they suggest, is attitude, the kind of attitude that is
willing to pool experience, lend a helping hand and work
for the whole.
I suppose this was exemplified in the collaboration achieved
by those under the supervision of Thomas Edison at his Menlo
Park Laboratory, New Jersey, in the late 19th century. Edison’s
workmen called each other “muckers,” reflecting
the way they mucked-in or pitched-in together.
But what really made the big American companies of the
20th century most effective, say the authors, was the systematic
approach of management that evolved to harness and magnify
the expertise of the workforce.
Somewhat controversially they argue that the US management
system has been undermined by what they call the “cult
of the expert” pursued by the business schools in
their aim of creating professional managers.
The late Peter Drucker had voiced such reservations as
early as 1954 in his book, The Practice of Management, when
he warned of the potential economic damage that could result
from a professonalisation of management if access to management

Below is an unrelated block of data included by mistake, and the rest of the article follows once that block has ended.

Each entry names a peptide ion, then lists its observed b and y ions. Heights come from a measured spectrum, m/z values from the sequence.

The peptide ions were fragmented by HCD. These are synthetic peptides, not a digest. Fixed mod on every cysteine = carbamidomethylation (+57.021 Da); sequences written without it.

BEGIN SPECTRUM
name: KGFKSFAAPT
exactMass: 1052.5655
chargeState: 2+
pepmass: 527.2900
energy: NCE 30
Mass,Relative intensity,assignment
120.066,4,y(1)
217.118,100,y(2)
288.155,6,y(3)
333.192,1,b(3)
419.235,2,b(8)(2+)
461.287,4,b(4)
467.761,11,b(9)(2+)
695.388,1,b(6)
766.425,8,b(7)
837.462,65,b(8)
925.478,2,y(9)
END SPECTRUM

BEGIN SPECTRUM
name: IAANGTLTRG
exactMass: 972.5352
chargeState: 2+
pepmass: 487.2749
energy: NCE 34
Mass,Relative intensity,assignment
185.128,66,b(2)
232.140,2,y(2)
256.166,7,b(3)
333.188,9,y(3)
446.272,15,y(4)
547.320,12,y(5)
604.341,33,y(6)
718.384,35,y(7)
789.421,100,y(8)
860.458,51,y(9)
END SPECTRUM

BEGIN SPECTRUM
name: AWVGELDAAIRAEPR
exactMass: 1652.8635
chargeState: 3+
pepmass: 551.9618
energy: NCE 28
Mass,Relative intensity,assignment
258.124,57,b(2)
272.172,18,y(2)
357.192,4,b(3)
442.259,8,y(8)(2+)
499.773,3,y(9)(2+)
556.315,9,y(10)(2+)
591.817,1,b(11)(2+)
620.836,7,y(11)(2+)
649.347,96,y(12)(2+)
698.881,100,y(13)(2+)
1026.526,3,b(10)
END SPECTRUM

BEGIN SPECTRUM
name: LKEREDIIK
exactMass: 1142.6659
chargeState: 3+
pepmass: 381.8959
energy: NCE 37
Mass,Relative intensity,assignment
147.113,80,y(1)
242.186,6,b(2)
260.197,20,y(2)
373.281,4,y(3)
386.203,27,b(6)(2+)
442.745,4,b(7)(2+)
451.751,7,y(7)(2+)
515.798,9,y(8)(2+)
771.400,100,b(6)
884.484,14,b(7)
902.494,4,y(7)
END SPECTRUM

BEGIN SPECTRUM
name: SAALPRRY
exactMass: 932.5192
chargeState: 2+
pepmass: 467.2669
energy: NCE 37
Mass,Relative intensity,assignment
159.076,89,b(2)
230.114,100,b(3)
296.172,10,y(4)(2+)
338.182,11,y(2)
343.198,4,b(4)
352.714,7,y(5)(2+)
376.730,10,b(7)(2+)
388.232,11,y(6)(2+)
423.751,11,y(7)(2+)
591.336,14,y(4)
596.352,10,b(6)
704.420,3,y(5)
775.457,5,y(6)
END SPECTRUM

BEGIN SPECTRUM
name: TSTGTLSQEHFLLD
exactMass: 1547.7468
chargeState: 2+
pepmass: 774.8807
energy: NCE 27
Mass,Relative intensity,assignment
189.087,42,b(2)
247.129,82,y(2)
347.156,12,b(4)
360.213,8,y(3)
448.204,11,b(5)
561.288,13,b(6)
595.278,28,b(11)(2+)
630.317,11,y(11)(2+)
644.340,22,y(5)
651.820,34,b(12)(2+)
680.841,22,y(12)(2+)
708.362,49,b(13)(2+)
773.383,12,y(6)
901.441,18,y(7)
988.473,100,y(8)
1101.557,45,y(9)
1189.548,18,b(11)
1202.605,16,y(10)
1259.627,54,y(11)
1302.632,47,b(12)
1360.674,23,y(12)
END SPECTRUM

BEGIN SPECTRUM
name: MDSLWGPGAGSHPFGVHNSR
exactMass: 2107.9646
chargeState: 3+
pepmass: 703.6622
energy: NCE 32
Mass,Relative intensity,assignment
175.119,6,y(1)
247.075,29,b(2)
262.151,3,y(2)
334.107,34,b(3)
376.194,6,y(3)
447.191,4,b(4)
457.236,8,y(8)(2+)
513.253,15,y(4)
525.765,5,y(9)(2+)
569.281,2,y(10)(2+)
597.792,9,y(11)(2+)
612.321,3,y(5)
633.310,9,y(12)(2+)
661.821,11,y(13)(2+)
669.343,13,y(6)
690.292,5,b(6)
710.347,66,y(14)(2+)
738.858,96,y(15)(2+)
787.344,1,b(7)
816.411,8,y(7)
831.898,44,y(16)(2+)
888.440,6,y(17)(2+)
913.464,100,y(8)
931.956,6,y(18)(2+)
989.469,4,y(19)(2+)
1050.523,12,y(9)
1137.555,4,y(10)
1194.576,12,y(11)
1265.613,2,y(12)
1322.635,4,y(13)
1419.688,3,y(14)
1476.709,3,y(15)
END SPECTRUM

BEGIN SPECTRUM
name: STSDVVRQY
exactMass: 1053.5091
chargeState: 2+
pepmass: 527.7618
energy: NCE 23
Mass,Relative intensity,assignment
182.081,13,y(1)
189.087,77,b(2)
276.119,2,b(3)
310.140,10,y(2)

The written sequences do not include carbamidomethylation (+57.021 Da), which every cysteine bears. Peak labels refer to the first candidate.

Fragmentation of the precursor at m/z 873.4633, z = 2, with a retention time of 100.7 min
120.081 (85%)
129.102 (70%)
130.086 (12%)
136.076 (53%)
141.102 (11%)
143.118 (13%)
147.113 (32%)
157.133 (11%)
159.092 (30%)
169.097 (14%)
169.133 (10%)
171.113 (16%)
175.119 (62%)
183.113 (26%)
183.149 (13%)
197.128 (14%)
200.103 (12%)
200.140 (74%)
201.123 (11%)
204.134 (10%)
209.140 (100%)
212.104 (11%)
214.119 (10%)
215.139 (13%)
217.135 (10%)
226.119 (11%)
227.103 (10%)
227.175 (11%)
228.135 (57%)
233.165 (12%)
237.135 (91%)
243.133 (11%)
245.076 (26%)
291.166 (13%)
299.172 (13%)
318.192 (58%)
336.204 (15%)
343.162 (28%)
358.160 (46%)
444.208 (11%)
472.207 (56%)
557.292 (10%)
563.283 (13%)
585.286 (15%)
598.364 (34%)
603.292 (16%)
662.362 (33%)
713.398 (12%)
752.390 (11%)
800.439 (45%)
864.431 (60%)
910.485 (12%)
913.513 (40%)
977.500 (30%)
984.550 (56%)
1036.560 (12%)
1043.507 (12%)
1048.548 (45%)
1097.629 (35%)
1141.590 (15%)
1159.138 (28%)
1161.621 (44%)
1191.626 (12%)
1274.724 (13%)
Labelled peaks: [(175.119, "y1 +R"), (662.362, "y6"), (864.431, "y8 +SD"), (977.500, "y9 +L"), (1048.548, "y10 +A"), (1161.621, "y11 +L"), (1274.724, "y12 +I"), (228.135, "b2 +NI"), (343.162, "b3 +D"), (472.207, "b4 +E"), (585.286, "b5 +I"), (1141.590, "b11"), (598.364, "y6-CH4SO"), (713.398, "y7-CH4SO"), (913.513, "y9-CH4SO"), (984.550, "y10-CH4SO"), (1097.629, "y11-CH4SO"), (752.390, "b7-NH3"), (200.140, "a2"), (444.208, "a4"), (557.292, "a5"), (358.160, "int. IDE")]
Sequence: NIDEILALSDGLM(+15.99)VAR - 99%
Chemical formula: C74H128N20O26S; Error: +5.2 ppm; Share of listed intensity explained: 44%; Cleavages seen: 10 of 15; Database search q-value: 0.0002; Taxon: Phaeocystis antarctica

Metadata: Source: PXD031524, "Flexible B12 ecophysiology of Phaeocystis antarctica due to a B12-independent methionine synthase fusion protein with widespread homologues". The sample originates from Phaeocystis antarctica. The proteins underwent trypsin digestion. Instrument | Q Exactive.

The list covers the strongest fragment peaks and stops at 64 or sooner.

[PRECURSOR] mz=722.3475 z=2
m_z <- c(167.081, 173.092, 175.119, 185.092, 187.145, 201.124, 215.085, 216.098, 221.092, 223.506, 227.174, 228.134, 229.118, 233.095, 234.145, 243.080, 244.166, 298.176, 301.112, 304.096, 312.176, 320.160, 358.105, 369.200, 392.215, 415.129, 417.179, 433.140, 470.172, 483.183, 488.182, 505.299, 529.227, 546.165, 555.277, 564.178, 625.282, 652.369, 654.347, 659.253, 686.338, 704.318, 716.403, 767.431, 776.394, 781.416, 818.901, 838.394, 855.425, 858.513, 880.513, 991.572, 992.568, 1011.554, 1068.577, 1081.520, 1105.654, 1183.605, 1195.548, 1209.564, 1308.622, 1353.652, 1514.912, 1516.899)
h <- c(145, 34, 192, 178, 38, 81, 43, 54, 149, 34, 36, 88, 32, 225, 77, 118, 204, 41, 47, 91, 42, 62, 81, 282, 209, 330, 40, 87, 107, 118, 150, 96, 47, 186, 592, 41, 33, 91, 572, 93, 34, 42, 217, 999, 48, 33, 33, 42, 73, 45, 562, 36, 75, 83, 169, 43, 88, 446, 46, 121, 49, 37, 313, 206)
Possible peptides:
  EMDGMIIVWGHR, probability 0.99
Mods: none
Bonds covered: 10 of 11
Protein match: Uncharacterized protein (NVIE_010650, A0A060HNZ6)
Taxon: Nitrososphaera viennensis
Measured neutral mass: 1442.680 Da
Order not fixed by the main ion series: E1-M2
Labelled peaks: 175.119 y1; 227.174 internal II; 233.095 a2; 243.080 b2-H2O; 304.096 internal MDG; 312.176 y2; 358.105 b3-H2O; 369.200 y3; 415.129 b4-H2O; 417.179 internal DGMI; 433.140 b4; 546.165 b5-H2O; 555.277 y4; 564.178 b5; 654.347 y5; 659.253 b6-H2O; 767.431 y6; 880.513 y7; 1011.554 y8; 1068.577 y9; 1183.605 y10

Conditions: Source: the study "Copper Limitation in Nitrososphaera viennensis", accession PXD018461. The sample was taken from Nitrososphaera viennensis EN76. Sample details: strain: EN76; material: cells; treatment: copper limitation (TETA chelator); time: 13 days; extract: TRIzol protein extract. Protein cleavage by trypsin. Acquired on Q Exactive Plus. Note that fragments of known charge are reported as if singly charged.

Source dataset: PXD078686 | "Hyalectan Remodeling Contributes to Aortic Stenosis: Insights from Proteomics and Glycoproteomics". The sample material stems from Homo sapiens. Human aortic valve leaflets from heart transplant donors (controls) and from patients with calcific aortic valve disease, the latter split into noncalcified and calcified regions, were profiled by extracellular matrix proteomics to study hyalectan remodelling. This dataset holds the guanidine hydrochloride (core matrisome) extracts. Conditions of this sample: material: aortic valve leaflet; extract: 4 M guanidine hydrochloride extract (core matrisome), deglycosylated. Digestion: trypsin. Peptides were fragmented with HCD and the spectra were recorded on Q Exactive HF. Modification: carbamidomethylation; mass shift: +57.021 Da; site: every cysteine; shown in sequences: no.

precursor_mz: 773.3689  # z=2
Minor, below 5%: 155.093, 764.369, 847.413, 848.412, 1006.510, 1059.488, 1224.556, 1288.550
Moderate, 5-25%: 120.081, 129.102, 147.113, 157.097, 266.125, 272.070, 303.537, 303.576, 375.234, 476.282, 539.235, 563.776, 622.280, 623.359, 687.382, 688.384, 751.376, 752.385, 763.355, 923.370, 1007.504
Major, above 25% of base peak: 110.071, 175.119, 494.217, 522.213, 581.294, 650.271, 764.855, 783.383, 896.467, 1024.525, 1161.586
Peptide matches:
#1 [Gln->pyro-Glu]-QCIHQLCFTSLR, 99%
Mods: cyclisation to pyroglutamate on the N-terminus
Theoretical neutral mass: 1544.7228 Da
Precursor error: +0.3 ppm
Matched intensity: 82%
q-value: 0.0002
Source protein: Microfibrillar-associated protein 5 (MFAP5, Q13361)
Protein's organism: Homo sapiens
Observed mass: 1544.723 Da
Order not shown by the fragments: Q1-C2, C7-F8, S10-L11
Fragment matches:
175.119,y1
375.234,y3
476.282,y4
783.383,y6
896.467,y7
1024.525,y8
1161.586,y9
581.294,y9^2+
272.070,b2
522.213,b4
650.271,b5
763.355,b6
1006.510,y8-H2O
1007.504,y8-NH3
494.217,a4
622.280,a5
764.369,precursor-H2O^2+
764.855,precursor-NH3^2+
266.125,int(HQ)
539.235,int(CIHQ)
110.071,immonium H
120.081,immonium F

was limited to people with a special academic degree.
While the MBA has yet to secure an exclusive status among
managers, its penetration of managerial ranks is worrying,
say the authors. The same criticism might be levelled at
the relatively recent moves by both the CIPD and the Chartered
Institute of Management, to professionalise their respective
management qualifications by adopting chartered status,
although each of these organisations include time in the
job within their qualifications. Should a need for professional
qualifications exclude experienced business managers? I
don’t think so. Nor should it be placed at a premium.
Nothing can replace what the Hoppers describe as “domain
This is why some business managers such as Allan Leighton